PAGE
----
She leaned in. “Are you a serial killer, Sam?”
Sam couldn’t stop himself from smiling. “No.”
Marjorie broke out in laughter, her eyes wrinkling together. “I was just joking.”
“Can I see what’s inside your briefcase now?” She laced her hands together, resting her chin as she tilted her head.
“I don’t think you’d care for it.”
An uncomfortable silence passed between them.
“Strange,” she finally said. “You don’t say much. In fact, you’re pretty quiet.”
Panic flooded him. Did he say something wrong? Did he miss something she said? “Would you like me to say more?”
He leaned in closer, until he could see the specks of gold sporadically dotted in her eyes as if God hadn’t known where to place them. “Who was this dinner for?”
Marjorie’s smile withered. She shot out of her chair, scratching her head, and grabbed his plate after her own. His fork clattered on the ground. She moved into the kitchen, dumping the plates in the sink, food and all.
Her chest rose and fell quickly, her eyes glistening. “Sorry. I’m sorry. You weren’t done eating.”
The rain swelled on the roof. She looked directly at him as if she could pierce his chest, his heart, his very soul with her eyes. “My fiancé’s no longer my fiancé. That’s all.”
“I’m very sorry to hear that,” Sam said, because that’s what was expected. But he wasn’t sorry. Inside, he was floating over the sea, safe and calm. It was a feeling he’d felt so many years ago, although he couldn’t put a finger on it. That feeling was dead now.
“Do . . . do you have a girlfriend?” Marjorie asked quietly.
“No.” He stood, pushing the chair back in, clearing off the remnants of sauce that had splattered on his sweater. His eyes met hers again. “I don’t think anyone would want me.”
“That can’t be true.”
They stared at each other for some time, longer than Sam could keep track of. Eventually, everything swirled together, and time was not a thing anymore. It didn’t exist. Not in this realm or the next.
He was in control.
Marjorie suddenly grabbed her rag. Her hand raced over the counter, a nervous smile plastered on her face. “I really can’t see what’s inside your briefcase, then?”
“It’s not for people like you.”
“Gotcha.” She nodded. “Would you like to freshen up?”
“If you could point me to where it is, that would be nice.”
She marched ahead of him even though he didn’t need her help. In fact, he’d figured out the layout before he’d ever seen her apartment. After all, all of them were the same. The woman with the smelly cigarette and the old man with the demented wife had identical apartments, too.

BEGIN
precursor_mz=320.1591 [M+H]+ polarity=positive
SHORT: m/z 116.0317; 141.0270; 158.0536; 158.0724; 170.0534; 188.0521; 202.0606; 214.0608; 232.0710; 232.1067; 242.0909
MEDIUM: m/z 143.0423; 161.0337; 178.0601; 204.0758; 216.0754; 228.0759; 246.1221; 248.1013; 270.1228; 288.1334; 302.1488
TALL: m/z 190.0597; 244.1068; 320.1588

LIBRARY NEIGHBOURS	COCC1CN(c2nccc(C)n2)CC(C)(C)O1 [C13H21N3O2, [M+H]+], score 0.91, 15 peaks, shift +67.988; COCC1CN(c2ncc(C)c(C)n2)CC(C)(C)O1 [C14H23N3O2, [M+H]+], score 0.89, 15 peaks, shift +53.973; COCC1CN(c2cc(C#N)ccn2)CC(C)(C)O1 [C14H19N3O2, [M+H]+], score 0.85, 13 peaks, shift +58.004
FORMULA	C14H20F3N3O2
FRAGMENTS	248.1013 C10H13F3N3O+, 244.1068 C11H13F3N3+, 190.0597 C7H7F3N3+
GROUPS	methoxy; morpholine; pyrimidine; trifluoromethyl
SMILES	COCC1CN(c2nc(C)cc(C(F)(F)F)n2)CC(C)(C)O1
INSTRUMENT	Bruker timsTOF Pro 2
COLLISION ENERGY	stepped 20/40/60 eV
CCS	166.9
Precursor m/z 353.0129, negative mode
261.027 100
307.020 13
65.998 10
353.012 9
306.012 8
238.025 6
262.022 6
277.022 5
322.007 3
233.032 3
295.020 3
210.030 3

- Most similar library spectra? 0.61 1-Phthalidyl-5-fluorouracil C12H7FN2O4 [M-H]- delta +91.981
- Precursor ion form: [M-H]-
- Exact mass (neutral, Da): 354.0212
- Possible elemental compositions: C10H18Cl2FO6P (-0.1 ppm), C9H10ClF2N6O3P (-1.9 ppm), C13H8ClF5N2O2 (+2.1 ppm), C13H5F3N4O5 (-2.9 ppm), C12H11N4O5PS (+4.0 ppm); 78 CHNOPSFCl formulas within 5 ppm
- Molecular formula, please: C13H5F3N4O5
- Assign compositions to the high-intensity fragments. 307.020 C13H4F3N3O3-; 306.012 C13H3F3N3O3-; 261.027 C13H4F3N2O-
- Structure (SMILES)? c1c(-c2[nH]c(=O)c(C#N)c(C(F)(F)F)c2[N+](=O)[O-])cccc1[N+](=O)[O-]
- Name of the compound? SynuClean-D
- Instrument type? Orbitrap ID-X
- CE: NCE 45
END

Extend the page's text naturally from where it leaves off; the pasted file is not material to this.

Everything pointed east.
She led him down the hall, the rain growing louder and louder as if someone had tried to pry the ceiling open. He glanced over his shoulder at his briefcase for a moment as if it was a good dog that would stay put.
Marjorie closed the door behind him. Lavender soap sat on a dish, and Sam lathered his hands in it. The shower was still damp, the air thicker than in the living room as if Marjorie had only gotten ready before he got here. He spun around, looking around himself.
Would she keep her dirty laundry here?
There was something about Marjorie, an edge, like she was falling apart. He couldn’t ever imagine leaving his bedroom as untidy as hers, his bathroom so steamy, unless it were for a good reason.
If—when—Marjorie and he would fall in love, perhaps he could change her ways.
The whir of the air conditioning stopped abruptly, leaving a lingering silence. It was silent in the living room, too. Shouldn’t Marjorie still be cleaning, scrubbing, the pasta pot from its stained tomato sauce? But what if she got done early?
A knot formed in his stomach, screwing itself tighter and tighter.
And then he heard her scream.
He slammed the faucet shut and flew out of the bathroom, staying in the darkened hall. Marjorie, he saw, was on her knees by the coat rack and the door. Her hands trembled as she closed the briefcase.
The knot inside Sam’s stomach exploded.
Why did she do that?
She was probably selfish, he decided. She was the kind of woman who would eat the last bite of ice cream, even when you asked her not to. She was the kind of woman who would shut the elevator door before you got there on time, even if she saw you running.
No, Marjorie was not the woman for him.
And it wasn’t his fault what would come after this. She brought this on herself, Sam thought, because you can’t tame the beast.
“Did you look inside, Marjorie?” he asked, his voice shrill and high. She screamed again, louder this time. Sam felt the grin on his face split wider and wider. “Did you enjoy what you saw?”
She scrambled up to stand. “Don’t come closer.”
He flung himself toward her. Marjorie rushed to the counter, grappling with a knife before he could stop her. She lashed out with the silver, slashing his arm. Blood came through his sweater, and he groaned. Did she not know how hard it was to take a sweater off a homeless man’s body?
“No!” she screamed, biting his hand, a blur of mud brown hair coiled around her neck. But he was stronger and yanked the knife from her grasp. He was in control, after all. He held her tight against himself as if they were going to dance.
“Thank you for dinner,” he whispered in her hair, inhaling her coconut-scented shampoo. The knife disappeared between her ribs. She let out a soft exhale. “You would’ve been a remarkable woman.”
When all was said and done, he brought her to her bedroom, laying her down in the messy sheets. Her eyelids had slipped shut. With the tips of his fingers, he felt her eyeballs for a moment before pulling her eyelids back again. They should see her eyes when they find her, he thought.
He would’ve stayed to clean if he had the time. After all, Sam was a gentleman. But he had to leave. There was something inside his briefcase that needed to be shown.
He just needed to find the right person. Someone who’d say yes. Someone who’d let him be the one in control of the golden clasps.
Someone who would listen.
And so, he stalked down the corridor. He scooped up his briefcase and closed the door to apartment 7G. Blood came down his arm, turning his sleeve purple. He hurried to the last door in the hall and knocked long and hard.
There was a low growl and a man saying, “Yeah, yeah! I’m comin’!”
The door opened, and the man gasped. He screamed for his wife.
“Hullo. The name’s Sam Higgins,” Sam said. He held his briefcase up, grinning. “Would you like to see what’s inside my briefcase?”